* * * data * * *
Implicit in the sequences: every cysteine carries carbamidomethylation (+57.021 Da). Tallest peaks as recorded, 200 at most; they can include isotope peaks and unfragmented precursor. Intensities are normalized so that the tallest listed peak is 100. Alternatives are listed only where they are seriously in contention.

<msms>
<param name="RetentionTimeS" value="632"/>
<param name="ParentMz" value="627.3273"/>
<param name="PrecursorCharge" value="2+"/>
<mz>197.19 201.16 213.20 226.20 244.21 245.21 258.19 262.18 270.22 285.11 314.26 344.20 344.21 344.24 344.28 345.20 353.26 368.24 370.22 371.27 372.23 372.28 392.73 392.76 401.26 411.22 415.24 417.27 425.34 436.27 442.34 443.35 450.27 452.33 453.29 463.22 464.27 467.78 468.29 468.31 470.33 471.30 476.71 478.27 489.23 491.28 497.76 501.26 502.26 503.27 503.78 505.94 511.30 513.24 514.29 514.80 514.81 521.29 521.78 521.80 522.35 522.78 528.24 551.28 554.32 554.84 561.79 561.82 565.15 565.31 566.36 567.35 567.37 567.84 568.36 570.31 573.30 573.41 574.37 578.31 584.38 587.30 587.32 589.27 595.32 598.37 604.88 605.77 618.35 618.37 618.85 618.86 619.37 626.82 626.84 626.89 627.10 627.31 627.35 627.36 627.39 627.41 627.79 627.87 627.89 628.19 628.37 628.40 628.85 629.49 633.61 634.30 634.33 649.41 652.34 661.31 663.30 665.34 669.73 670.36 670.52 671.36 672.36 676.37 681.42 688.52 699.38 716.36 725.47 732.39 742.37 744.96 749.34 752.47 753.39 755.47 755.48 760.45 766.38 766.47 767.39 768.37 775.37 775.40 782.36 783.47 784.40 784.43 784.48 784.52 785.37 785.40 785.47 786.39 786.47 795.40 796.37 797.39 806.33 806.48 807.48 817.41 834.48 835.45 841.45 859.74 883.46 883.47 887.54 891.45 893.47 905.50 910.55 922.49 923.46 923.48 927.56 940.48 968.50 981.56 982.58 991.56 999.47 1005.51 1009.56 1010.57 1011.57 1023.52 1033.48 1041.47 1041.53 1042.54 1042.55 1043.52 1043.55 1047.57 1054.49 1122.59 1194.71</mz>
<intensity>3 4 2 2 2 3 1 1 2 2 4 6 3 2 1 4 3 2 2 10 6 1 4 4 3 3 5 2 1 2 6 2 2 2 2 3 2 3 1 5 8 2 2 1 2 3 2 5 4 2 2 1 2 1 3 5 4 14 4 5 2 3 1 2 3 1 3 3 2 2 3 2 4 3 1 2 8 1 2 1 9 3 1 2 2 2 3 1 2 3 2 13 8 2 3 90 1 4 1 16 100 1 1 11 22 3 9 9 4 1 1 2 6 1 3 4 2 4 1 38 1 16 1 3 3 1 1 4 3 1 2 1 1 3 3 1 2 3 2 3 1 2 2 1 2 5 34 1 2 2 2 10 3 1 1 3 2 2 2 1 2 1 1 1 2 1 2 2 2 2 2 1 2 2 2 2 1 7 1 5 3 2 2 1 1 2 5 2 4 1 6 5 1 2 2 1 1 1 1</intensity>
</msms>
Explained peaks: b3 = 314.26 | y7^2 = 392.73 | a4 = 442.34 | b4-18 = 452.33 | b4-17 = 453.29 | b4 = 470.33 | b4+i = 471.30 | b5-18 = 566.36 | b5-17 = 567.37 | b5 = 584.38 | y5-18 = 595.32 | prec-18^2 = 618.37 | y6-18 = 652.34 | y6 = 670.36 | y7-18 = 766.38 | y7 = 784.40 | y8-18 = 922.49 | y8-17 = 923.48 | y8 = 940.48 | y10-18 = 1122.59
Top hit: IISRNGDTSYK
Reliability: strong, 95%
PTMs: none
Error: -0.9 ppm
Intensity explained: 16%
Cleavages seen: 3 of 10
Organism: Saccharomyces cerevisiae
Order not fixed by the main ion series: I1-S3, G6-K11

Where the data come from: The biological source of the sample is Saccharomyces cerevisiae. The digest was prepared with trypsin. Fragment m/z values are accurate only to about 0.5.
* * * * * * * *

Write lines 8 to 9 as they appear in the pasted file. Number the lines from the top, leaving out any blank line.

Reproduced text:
</msms>
Explained peaks: b3 = 314.26 | y7^2 = 392.73 | a4 = 442.34 | b4-18 = 452.33 | b4-17 = 453.29 | b4 = 470.33 | b4+i = 471.30 | b5-18 = 566.36 | b5-17 = 567.37 | b5 = 584.38 | y5-18 = 595.32 | prec-18^2 = 618.37 | y6-18 = 652.34 | y6 = 670.36 | y7-18 = 766.38 | y7 = 784.40 | y8-18 = 922.49 | y8-17 = 923.48 | y8 = 940.48 | y10-18 = 1122.59